I drove to Portland, OR yesterday. A friend was celebrating her birthday. First, we had lunch with the Portland Writers Consortium, and introduced them to a new friend. And talked a lot of business and gossip about the magical, fading land of Traditional Publishing.
It kind of felt like the sort of gossip one would expect as the asteroid had just hit, and the dinosaurs were looking up at the spreading mushroom cloud with the first hints of concern.
For those of you who haven’t been following the (largely hidden) news, several of the big New York (Traditional) publishing houses have been having a blood-letting recently. As in, one of the major owners (the bean counters) has recently laid off something like four thousand people at one shop. To put that in context, one editorial group my lunch mates were familiar with had eight people in it, this time last year. They have two now. And those are the youngest two, in terms of experience (and salary) in the industry.
One gentleman was talking about how had had kept the same contract language, rolled over, since 1996. But the woman who kept giving it to him no longer was employed there. So he has just finished one contract, and will finish his other one shortly, and then will become an orphan.
To give you more context, they fired Nora Roberts’ editor. So she walked out the door and went somewhere else.
The problem is that not all of these people will find jobs elsewhere in the industry. What we are seeing (IMHO) is the consolidation of what used to be hundreds of medium and large publishing companies down into the Big Twelve, and then the Big Eight, and more recently Big Five. New York will probably be down to a Big Three shortly.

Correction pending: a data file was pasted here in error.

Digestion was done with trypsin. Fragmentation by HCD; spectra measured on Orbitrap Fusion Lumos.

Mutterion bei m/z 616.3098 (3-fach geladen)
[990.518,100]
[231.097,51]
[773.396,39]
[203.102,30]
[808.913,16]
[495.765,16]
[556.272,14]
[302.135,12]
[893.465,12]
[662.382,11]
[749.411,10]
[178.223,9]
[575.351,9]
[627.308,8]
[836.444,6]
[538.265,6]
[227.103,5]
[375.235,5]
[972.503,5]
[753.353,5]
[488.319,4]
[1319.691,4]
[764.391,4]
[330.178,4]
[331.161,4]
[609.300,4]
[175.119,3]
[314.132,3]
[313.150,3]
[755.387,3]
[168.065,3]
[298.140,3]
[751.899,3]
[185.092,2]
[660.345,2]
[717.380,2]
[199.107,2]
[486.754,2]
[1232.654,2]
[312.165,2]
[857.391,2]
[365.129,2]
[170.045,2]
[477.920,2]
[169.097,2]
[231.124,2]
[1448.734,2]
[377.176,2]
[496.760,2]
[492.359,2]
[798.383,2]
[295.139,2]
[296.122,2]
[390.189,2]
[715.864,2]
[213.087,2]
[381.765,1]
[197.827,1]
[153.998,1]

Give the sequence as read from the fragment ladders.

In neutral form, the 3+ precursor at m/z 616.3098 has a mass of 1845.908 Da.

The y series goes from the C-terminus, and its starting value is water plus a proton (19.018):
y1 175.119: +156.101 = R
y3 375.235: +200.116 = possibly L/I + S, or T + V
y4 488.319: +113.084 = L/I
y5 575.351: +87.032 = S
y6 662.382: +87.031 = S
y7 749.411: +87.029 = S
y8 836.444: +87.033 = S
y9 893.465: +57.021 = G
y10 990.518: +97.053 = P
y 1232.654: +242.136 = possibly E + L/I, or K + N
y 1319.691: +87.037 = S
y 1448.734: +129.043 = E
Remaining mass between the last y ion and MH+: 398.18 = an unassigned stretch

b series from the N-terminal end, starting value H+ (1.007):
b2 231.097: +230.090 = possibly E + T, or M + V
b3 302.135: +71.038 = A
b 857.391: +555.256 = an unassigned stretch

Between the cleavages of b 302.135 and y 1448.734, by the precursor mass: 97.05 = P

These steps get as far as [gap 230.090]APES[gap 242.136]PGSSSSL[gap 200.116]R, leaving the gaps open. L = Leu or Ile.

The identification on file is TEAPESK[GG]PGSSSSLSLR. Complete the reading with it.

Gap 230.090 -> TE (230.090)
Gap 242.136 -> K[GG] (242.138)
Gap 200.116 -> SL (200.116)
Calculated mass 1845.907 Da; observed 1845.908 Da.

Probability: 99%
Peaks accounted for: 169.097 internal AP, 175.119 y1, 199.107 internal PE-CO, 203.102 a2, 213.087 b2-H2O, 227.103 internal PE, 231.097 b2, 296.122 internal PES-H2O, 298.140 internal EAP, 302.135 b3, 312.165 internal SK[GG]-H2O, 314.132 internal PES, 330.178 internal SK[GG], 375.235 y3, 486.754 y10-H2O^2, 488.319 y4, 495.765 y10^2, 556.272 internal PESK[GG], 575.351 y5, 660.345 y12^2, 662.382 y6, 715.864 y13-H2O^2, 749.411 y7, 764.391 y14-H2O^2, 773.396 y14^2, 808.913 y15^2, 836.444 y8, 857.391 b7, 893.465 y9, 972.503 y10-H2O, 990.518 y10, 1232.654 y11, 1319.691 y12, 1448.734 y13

Economics of scale theories suggest that everyone else will bail out and sell themselves to one of the others, until you reach the hard kernel that will survive. And this will happen in the next 12-18 months, I suspect.
It doesn’t impact on my life much. I made the decision a long time ago not to even waste my time pursuing the concept of an Agent and a book deal. I can write what I want, and publish it how and when I like. And (fortunately or unfortunately, depending on your take on these things), I’m likely to make more money than many of the authors out there. I certainly did last year, even if that amounted to barely more than walking around money.